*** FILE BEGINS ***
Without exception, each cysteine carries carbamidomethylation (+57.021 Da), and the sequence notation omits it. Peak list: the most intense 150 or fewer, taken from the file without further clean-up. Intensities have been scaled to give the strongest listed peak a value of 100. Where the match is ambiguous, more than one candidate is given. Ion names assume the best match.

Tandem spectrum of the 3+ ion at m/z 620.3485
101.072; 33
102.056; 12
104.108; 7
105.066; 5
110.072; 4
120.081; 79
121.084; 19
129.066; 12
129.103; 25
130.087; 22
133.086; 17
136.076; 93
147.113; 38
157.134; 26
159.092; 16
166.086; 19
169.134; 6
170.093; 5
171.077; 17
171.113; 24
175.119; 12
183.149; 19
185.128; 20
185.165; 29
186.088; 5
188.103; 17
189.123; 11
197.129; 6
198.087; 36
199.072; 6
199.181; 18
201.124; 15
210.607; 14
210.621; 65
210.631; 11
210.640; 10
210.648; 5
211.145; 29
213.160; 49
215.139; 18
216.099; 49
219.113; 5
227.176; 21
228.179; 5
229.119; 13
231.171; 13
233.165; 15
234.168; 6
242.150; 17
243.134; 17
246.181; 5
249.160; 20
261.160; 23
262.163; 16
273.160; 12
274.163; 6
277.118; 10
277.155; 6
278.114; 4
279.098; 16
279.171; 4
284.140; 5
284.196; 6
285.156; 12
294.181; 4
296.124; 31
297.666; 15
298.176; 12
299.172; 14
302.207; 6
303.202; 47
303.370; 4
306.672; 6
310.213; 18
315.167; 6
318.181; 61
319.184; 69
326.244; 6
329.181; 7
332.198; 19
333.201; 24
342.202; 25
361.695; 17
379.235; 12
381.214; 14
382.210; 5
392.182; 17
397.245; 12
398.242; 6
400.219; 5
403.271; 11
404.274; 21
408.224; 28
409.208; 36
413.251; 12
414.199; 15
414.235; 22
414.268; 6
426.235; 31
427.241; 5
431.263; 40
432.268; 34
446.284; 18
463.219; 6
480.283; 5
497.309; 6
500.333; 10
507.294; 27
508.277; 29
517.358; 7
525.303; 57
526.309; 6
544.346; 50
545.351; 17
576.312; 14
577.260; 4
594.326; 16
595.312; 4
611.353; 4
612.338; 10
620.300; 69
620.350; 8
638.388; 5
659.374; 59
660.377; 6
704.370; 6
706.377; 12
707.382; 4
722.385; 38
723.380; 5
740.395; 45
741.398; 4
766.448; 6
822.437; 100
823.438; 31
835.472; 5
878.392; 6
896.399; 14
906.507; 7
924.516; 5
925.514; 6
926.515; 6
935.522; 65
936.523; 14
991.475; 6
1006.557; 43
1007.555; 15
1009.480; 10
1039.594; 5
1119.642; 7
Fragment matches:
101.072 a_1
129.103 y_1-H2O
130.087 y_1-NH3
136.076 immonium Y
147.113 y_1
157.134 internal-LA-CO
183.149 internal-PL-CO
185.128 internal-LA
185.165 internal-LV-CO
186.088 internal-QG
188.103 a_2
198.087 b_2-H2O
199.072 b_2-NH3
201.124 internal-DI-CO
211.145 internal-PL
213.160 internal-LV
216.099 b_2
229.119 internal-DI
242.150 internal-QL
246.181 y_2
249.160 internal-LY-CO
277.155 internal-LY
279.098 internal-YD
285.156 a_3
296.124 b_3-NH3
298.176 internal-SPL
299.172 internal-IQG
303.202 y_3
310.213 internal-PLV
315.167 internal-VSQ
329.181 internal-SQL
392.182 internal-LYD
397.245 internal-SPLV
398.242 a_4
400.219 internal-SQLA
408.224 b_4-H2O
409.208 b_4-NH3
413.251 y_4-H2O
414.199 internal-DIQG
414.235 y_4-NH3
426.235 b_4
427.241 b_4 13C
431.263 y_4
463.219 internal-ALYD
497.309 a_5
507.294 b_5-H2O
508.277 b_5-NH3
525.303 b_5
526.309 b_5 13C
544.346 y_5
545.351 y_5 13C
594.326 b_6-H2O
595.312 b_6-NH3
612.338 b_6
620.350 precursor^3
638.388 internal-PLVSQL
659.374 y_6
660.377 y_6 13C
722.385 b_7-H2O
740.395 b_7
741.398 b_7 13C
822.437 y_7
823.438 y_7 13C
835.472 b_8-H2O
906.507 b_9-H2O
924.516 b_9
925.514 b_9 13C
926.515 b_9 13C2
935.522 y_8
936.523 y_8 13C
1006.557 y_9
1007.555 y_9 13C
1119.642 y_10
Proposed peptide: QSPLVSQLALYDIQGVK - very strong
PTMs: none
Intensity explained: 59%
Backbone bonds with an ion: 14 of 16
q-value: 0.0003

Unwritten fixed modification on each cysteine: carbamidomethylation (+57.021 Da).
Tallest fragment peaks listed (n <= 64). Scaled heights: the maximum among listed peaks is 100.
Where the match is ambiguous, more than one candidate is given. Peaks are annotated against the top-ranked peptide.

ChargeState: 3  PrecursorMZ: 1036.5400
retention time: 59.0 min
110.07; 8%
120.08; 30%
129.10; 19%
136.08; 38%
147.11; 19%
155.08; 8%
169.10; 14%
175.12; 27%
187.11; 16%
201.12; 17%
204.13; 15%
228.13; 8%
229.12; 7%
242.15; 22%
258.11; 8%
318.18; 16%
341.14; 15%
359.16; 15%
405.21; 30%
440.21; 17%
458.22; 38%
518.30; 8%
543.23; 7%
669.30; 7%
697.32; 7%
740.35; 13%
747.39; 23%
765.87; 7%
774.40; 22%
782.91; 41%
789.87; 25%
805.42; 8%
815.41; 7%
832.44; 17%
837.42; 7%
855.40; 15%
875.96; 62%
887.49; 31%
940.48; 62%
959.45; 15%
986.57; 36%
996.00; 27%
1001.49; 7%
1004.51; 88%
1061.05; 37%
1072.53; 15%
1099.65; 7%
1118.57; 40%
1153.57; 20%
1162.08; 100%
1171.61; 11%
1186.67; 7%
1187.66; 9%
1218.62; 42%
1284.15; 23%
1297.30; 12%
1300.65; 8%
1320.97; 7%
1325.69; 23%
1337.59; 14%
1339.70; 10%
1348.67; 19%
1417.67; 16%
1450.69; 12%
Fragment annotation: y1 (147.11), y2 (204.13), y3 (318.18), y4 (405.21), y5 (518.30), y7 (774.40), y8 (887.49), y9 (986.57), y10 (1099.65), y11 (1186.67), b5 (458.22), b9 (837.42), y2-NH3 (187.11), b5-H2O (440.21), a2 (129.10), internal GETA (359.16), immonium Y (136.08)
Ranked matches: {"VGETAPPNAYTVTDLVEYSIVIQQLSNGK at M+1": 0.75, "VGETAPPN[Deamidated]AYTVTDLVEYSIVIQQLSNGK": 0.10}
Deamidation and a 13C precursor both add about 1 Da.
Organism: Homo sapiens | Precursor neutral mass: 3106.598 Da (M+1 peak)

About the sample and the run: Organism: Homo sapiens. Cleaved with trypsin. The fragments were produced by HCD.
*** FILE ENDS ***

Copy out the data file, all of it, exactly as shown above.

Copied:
Without exception, each cysteine carries carbamidomethylation (+57.021 Da), and the sequence notation omits it. Peak list: the most intense 150 or fewer, taken from the file without further clean-up. Intensities have been scaled to give the strongest listed peak a value of 100. Where the match is ambiguous, more than one candidate is given. Ion names assume the best match.

Tandem spectrum of the 3+ ion at m/z 620.3485
101.072; 33
102.056; 12
104.108; 7
105.066; 5
110.072; 4
120.081; 79
121.084; 19
129.066; 12
129.103; 25
130.087; 22
133.086; 17
136.076; 93
147.113; 38
157.134; 26
159.092; 16
166.086; 19
169.134; 6
170.093; 5
171.077; 17
171.113; 24
175.119; 12
183.149; 19
185.128; 20
185.165; 29
186.088; 5
188.103; 17
189.123; 11
197.129; 6
198.087; 36
199.072; 6
199.181; 18
201.124; 15
210.607; 14
210.621; 65
210.631; 11
210.640; 10
210.648; 5
211.145; 29
213.160; 49
215.139; 18
216.099; 49
219.113; 5
227.176; 21
228.179; 5
229.119; 13
231.171; 13
233.165; 15
234.168; 6
242.150; 17
243.134; 17
246.181; 5
249.160; 20
261.160; 23
262.163; 16
273.160; 12
274.163; 6
277.118; 10
277.155; 6
278.114; 4
279.098; 16
279.171; 4
284.140; 5
284.196; 6
285.156; 12
294.181; 4
296.124; 31
297.666; 15
298.176; 12
299.172; 14
302.207; 6
303.202; 47
303.370; 4
306.672; 6
310.213; 18
315.167; 6
318.181; 61
319.184; 69
326.244; 6
329.181; 7
332.198; 19
333.201; 24
342.202; 25
361.695; 17
379.235; 12
381.214; 14
382.210; 5
392.182; 17
397.245; 12
398.242; 6
400.219; 5
403.271; 11
404.274; 21
408.224; 28
409.208; 36
413.251; 12
414.199; 15
414.235; 22
414.268; 6
426.235; 31
427.241; 5
431.263; 40
432.268; 34
446.284; 18
463.219; 6
480.283; 5
497.309; 6
500.333; 10
507.294; 27
508.277; 29
517.358; 7
525.303; 57
526.309; 6
544.346; 50
545.351; 17
576.312; 14
577.260; 4
594.326; 16
595.312; 4
611.353; 4
612.338; 10
620.300; 69
620.350; 8
638.388; 5
659.374; 59
660.377; 6
704.370; 6
706.377; 12
707.382; 4
722.385; 38
723.380; 5
740.395; 45
741.398; 4
766.448; 6
822.437; 100
823.438; 31
835.472; 5
878.392; 6
896.399; 14
906.507; 7
924.516; 5
925.514; 6
926.515; 6
935.522; 65
936.523; 14
991.475; 6
1006.557; 43
1007.555; 15
1009.480; 10
1039.594; 5
1119.642; 7
Fragment matches:
101.072 a_1
129.103 y_1-H2O
130.087 y_1-NH3
136.076 immonium Y
147.113 y_1
157.134 internal-LA-CO
183.149 internal-PL-CO
185.128 internal-LA
185.165 internal-LV-CO
186.088 internal-QG
188.103 a_2
198.087 b_2-H2O
199.072 b_2-NH3
201.124 internal-DI-CO
211.145 internal-PL
213.160 internal-LV
216.099 b_2
229.119 internal-DI
242.150 internal-QL
246.181 y_2
249.160 internal-LY-CO
277.155 internal-LY
279.098 internal-YD
285.156 a_3
296.124 b_3-NH3
298.176 internal-SPL
299.172 internal-IQG
303.202 y_3
310.213 internal-PLV
315.167 internal-VSQ
329.181 internal-SQL
392.182 internal-LYD
397.245 internal-SPLV
398.242 a_4
400.219 internal-SQLA
408.224 b_4-H2O
409.208 b_4-NH3
413.251 y_4-H2O
414.199 internal-DIQG
414.235 y_4-NH3
426.235 b_4
427.241 b_4 13C
431.263 y_4
463.219 internal-ALYD
497.309 a_5
507.294 b_5-H2O
508.277 b_5-NH3
525.303 b_5
526.309 b_5 13C
544.346 y_5
545.351 y_5 13C
594.326 b_6-H2O
595.312 b_6-NH3
612.338 b_6
620.350 precursor^3
638.388 internal-PLVSQL
659.374 y_6
660.377 y_6 13C
722.385 b_7-H2O
740.395 b_7
741.398 b_7 13C
822.437 y_7
823.438 y_7 13C
835.472 b_8-H2O
906.507 b_9-H2O
924.516 b_9
925.514 b_9 13C
926.515 b_9 13C2
935.522 y_8
936.523 y_8 13C
1006.557 y_9
1007.555 y_9 13C
1119.642 y_10
Proposed peptide: QSPLVSQLALYDIQGVK - very strong
PTMs: none
Intensity explained: 59%
Backbone bonds with an ion: 14 of 16
q-value: 0.0003

Unwritten fixed modification on each cysteine: carbamidomethylation (+57.021 Da).
Tallest fragment peaks listed (n <= 64). Scaled heights: the maximum among listed peaks is 100.
Where the match is ambiguous, more than one candidate is given. Peaks are annotated against the top-ranked peptide.

ChargeState: 3  PrecursorMZ: 1036.5400
retention time: 59.0 min
110.07; 8%
120.08; 30%
129.10; 19%
136.08; 38%
147.11; 19%
155.08; 8%
169.10; 14%
175.12; 27%
187.11; 16%
201.12; 17%
204.13; 15%
228.13; 8%
229.12; 7%
242.15; 22%
258.11; 8%
318.18; 16%
341.14; 15%
359.16; 15%
405.21; 30%
440.21; 17%
458.22; 38%
518.30; 8%
543.23; 7%
669.30; 7%
697.32; 7%
740.35; 13%
747.39; 23%
765.87; 7%
774.40; 22%
782.91; 41%
789.87; 25%
805.42; 8%
815.41; 7%
832.44; 17%
837.42; 7%
855.40; 15%
875.96; 62%
887.49; 31%
940.48; 62%
959.45; 15%
986.57; 36%
996.00; 27%
1001.49; 7%
1004.51; 88%
1061.05; 37%
1072.53; 15%
1099.65; 7%
1118.57; 40%
1153.57; 20%
1162.08; 100%
1171.61; 11%
1186.67; 7%
1187.66; 9%
1218.62; 42%
1284.15; 23%
1297.30; 12%
1300.65; 8%
1320.97; 7%
1325.69; 23%
1337.59; 14%
1339.70; 10%
1348.67; 19%
1417.67; 16%
1450.69; 12%
Fragment annotation: y1 (147.11), y2 (204.13), y3 (318.18), y4 (405.21), y5 (518.30), y7 (774.40), y8 (887.49), y9 (986.57), y10 (1099.65), y11 (1186.67), b5 (458.22), b9 (837.42), y2-NH3 (187.11), b5-H2O (440.21), a2 (129.10), internal GETA (359.16), immonium Y (136.08)
Ranked matches: {"VGETAPPNAYTVTDLVEYSIVIQQLSNGK at M+1": 0.75, "VGETAPPN[Deamidated]AYTVTDLVEYSIVIQQLSNGK": 0.10}
Deamidation and a 13C precursor both add about 1 Da.
Organism: Homo sapiens | Precursor neutral mass: 3106.598 Da (M+1 peak)

About the sample and the run: Organism: Homo sapiens. Cleaved with trypsin. The fragments were produced by HCD.